Overall sales stable


In 2007 newspapers showed a slight growth in overall sales from advertising, supplements, and distribution, rising from the previous year's figure of 9.14 billion euros to 9.18 billion, an increase of 0.5 percent. Out of the total sales figure, daily newspapers accounted for 8.63 billion euros, an increase of 0.4 percent.


The economic situation in 2007 was positive once again, with gross domestic product growing by 2.5 percent in real terms, slightly below the figure of 2.9 percent seen in 2006. The inflation rate rose to a level of 2.2 percent (compared to 1.7 percent in 2006). However, newspaper publishers shared in this economic growth only to a limited extent. After a slight rise in advertising sales in 2006 (1.3 percent), there was a decline of 0.9 percent in this area in 2007 compared with the previous year; parallel to this there was a minimal decrease in distribution earnings (-0.01 percent). In view of these results, the old rule of thumb that applied up to the year 2000, to the effect that two-thirds of sales in the newspaper business stem from advertising and one-third from distribution, is not expected to regain its former validity any time soon. In 2007, 53 percent of sales revenues came from advertising and 47 percent from distribution.


Trend in advertising sales


With advertising sales of 4.5 billion euros in 2007 (an increase of 0.7 percent) daily newspapers continue to be the most important advertising medium by far. Advertising sales by weekly and Sunday newspapers rose from 260 to 270 million euros (+3.6 percent); newspaper supplements are no longer listed separately. Total advertising sales for all newspaper categories amounted to 4.83 billion euros (+0.9 percent). The advertising market in Germany grew slightly. The average increase in sales for all advertising media in 2007 was 2.0 percent. The share the newspaper industry had in overall advertising sales stagnated at 23 percent. In the year 2000 it had been 29 percent.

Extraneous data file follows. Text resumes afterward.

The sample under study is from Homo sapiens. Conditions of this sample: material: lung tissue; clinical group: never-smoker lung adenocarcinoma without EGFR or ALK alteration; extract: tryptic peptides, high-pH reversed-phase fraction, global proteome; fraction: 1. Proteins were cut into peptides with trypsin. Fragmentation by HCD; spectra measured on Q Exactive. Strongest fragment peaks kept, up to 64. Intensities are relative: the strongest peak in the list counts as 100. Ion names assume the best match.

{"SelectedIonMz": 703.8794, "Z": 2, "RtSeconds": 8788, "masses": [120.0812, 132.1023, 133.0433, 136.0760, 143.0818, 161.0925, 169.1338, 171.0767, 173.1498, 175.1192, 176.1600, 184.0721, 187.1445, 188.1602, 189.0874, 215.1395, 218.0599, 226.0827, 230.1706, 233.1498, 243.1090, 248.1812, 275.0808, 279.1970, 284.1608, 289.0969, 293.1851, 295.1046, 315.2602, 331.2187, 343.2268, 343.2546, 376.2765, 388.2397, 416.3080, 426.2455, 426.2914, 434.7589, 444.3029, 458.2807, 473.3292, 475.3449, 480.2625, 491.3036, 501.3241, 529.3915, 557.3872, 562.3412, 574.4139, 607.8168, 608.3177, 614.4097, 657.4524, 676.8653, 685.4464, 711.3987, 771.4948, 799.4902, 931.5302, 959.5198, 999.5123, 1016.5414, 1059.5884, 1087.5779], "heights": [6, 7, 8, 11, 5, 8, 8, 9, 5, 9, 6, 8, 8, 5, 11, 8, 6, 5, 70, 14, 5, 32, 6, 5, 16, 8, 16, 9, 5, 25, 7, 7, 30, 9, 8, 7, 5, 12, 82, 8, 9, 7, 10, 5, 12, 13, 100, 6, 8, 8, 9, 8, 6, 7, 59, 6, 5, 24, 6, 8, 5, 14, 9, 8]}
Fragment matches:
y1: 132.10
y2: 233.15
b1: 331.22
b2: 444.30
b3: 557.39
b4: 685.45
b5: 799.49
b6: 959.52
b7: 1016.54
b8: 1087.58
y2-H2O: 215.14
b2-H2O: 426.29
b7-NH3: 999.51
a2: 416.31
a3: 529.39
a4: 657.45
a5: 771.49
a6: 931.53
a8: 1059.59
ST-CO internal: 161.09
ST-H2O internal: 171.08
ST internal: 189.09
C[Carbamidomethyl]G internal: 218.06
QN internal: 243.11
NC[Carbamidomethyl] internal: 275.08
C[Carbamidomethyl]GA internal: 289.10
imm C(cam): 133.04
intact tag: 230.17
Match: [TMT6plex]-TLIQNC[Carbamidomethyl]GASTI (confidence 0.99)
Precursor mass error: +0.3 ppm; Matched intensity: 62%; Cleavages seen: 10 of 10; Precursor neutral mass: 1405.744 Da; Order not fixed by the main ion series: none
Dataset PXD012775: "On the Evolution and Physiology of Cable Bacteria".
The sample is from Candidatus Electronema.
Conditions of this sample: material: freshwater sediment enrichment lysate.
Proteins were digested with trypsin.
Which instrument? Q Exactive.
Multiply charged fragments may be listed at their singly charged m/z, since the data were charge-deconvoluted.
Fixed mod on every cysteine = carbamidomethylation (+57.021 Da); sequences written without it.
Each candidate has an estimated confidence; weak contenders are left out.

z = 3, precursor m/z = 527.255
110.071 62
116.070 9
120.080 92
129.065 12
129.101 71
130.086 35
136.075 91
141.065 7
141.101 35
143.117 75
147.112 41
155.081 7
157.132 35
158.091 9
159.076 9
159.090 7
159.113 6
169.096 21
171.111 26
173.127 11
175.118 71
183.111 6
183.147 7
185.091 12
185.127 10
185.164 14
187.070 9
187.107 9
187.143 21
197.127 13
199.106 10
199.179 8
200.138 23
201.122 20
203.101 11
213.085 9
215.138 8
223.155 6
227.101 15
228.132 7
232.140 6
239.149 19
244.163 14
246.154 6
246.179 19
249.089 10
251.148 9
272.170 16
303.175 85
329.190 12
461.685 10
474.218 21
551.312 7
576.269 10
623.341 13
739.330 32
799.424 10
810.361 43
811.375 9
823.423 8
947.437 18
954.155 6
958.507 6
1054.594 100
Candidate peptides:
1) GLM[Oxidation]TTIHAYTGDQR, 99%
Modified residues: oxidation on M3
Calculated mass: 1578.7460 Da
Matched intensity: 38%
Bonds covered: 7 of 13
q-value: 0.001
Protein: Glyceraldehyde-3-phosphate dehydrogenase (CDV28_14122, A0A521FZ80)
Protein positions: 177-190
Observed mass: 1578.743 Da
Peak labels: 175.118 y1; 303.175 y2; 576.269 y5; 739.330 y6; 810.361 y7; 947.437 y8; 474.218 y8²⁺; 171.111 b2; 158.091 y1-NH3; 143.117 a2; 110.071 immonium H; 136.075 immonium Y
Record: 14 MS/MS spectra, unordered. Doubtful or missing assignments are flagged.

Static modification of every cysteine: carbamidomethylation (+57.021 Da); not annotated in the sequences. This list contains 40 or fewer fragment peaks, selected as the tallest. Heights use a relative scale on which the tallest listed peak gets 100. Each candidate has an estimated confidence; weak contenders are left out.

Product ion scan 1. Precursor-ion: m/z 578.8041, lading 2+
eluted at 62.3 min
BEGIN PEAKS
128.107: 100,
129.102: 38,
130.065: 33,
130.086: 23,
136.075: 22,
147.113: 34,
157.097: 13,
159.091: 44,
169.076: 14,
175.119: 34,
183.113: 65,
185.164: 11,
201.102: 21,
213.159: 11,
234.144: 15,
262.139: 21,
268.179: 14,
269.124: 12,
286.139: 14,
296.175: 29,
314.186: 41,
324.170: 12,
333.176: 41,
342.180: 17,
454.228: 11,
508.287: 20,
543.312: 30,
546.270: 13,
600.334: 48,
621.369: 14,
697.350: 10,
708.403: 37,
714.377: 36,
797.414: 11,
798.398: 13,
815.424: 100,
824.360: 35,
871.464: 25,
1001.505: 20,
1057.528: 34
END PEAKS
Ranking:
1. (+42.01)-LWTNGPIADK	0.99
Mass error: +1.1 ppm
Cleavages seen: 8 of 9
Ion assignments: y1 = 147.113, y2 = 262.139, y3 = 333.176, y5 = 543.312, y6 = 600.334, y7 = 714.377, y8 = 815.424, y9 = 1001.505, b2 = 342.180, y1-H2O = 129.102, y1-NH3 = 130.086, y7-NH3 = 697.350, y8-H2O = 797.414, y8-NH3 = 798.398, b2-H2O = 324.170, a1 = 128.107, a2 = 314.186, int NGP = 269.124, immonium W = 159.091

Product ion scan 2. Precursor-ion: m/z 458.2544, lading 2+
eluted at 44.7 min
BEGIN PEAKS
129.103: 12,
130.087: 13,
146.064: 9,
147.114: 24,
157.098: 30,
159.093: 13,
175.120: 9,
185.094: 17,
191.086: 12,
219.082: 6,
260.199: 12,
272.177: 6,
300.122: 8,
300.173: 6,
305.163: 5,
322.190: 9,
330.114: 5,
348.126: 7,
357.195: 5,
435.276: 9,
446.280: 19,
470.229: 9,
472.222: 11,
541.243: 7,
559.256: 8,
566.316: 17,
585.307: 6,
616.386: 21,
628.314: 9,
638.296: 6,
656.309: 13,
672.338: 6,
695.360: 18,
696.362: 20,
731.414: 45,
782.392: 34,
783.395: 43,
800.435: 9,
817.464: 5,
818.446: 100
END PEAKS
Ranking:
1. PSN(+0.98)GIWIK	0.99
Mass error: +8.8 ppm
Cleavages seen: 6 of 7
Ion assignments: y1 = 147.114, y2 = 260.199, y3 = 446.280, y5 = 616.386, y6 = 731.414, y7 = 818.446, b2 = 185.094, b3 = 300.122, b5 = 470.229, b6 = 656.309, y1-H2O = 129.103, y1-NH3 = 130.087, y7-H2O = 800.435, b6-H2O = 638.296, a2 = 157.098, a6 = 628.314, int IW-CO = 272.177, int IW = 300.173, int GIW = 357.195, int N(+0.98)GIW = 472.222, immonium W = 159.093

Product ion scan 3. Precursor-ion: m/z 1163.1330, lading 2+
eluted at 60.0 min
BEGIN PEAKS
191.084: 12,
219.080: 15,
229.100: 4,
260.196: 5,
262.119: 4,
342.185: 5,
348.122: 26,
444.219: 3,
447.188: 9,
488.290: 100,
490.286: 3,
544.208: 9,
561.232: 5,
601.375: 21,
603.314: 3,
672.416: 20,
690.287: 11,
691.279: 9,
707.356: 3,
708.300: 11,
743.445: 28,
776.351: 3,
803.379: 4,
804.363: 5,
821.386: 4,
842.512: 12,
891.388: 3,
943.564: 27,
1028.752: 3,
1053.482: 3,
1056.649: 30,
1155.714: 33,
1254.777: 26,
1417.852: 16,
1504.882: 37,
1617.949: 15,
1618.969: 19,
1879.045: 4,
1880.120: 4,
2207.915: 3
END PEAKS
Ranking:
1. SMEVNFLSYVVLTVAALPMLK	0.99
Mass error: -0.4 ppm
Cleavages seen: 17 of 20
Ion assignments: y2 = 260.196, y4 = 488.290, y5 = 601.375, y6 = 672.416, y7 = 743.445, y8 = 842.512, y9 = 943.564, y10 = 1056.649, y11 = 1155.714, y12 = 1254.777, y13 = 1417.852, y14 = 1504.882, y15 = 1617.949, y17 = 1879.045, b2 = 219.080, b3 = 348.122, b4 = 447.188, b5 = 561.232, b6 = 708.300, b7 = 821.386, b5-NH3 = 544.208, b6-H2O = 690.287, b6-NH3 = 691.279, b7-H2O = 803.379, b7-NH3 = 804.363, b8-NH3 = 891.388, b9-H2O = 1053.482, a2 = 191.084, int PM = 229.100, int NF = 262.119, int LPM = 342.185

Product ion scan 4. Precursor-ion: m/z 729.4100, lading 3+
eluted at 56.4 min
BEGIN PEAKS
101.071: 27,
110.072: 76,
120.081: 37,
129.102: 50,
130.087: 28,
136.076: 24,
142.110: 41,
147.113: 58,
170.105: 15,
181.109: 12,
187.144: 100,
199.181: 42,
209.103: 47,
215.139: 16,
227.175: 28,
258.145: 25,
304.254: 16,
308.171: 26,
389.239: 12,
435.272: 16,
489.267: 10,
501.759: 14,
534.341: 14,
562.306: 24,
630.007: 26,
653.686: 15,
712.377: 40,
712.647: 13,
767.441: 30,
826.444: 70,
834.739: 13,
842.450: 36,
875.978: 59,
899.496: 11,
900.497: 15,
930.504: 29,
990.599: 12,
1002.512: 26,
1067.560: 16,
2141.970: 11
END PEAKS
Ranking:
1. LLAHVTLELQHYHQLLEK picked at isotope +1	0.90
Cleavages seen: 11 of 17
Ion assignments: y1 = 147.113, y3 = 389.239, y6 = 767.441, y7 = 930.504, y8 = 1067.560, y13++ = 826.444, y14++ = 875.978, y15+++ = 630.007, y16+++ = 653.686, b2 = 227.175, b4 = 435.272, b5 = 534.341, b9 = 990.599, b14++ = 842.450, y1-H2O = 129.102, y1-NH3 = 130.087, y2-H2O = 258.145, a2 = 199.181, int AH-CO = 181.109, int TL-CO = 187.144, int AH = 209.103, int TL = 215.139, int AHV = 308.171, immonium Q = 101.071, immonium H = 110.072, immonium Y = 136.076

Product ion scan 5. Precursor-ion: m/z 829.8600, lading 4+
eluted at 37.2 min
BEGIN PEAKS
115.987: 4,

Regional newspapers in western and eastern Germany showed total advertising sales of 3.64 billion euros for 2007. From January to December 2007 advertising volume increased by 1.4 percent: Newspapers in eastern Germany showed a gain of 6.1 percent in advertising volume; their western German counterparts also showed growth but it fell far short of this (+0.9 percent). Net advertising volume trends varied considerably in the different advertising categories. While there was strong growth in job advertisements (27.0 percent) as well as very moderate growth in business advertisements (+1.6 percent) and family advertisements (+0.3 percent), there were decreases in sales volume for travel advertisements (-8.0 percent), car advertisements (-11.1 percent), real estate advertisements (-5.6 percent), event advertisements (-3.2 percent), family advertisements (-0.7 percent), and other advertisement categories (-5.2 percent).